PITTSBURGH - The Borough of Brookville, PA, has agreed to pay the First Apostles' Doctrine Church and its lawyers $100,000 for shutting down the church's ministry to homeless people last year. After the American Civil Liberties Union of Pennsylvania filed suit against the borough last year, Brookville agreed to allow the church to resume housing homeless people in its parsonage.

"It is unfortunate that it had to come to this," said Reverend Jack Wisor, the church's pastor and founder of its outreach program to the homeless. "The monetary settlement will help the ministry help care for hundreds of people who come for help to the Just For Jesus Challenge Homeless Outreach."

The ACLU of Pennsylvania filed a federal lawsuit in November 2008 on behalf of Reverend Wisor, the church, and the "Just for Jesus Challenge Homeless Outreach," the church's ministry that Wisor founded in 2004 to help homeless people in this rural area, about 80 miles northeast of Pittsburgh, by providing them shelter and bringing Jesus Christ into their lives. The suit alleged that the borough had violated the church's religious beliefs when it effectively shut down its homeless ministry by citing the church for zoning violations and refusing to allow the church to resume housing homeless people in the parsonage.

The lawsuit also claimed that the zoning inspector and several borough police officers violated the church's privacy rights by climbing into the church through a window after they had been refused permission to enter. The zoning inspector wanted to see if the church was violating the order against allowing people to stay overnight, which they learned during their forcible entry and warrantless inspection that the church was not allowing overnight guests.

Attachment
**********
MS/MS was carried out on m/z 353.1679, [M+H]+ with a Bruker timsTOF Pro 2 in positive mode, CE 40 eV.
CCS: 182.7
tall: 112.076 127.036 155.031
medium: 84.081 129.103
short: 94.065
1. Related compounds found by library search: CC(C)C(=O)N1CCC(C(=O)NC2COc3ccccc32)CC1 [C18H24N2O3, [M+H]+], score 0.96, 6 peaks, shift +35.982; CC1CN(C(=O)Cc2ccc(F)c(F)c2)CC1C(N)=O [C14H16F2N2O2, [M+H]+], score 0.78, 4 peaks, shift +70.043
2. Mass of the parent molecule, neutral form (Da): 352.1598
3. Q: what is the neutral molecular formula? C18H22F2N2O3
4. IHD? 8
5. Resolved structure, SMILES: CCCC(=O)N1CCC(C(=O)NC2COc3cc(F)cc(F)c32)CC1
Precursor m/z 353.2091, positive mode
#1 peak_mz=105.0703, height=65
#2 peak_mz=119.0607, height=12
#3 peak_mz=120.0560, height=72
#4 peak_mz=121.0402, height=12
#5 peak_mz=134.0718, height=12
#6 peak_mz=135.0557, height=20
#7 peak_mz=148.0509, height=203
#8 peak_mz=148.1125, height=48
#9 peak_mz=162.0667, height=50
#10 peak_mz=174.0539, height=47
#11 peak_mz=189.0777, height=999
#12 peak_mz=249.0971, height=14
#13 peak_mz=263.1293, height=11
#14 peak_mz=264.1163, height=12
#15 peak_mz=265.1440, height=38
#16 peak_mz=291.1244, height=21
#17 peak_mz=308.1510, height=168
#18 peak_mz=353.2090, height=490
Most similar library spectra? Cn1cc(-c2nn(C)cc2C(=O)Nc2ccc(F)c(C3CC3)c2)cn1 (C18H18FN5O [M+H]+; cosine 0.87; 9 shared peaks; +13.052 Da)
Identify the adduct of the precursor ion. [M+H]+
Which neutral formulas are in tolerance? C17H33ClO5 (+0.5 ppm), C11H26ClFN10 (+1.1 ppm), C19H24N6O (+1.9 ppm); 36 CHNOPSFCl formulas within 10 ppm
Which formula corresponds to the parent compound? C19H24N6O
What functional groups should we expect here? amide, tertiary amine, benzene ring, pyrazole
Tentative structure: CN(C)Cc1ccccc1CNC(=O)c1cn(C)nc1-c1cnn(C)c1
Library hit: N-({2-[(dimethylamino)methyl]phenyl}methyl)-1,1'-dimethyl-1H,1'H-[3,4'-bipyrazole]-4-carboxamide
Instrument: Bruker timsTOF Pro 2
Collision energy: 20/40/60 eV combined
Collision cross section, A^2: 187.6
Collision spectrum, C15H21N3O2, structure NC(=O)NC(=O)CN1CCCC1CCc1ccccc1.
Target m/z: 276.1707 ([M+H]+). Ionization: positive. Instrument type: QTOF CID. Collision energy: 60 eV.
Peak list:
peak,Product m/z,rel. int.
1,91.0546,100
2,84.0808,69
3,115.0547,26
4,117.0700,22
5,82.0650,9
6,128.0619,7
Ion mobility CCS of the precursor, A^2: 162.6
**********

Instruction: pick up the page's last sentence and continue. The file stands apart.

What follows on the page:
A court hearing in the case was averted after negotiations between the church and the borough resulted in an agreement allowing the Brookville church to house up to eight guests and two staff. The agreement also required Brookville to dismiss the zoning-code-violation charges issued in August 2008, which were upheld by a local magistrate but that the church has appealed. Subsequently, in agreement was modified to lift any restriction on the number of guests the church could house in its parsonage.

"Local officials need to understand that feeding and sheltering the homeless is a form of religious liberty that receives the same constitutional protection as do more conventional church activities, like prayer services," said Witold Walczak, the ACLU of Pennsylvania's Legal Director and one of the church's attorneys.

Nicholas Ranjan, a cooperating attorney on the case from the law firm K&L Gates, LL.P., said he was pleased with the outcome: "This was a terrific result to allow the ministry to continue doing its excellent work in caring for the homeless and less fortunate in the community."

More information about the case, including the original complaint, is available here: /our-work/legal/legaldocket/justforjesuschallengehomel/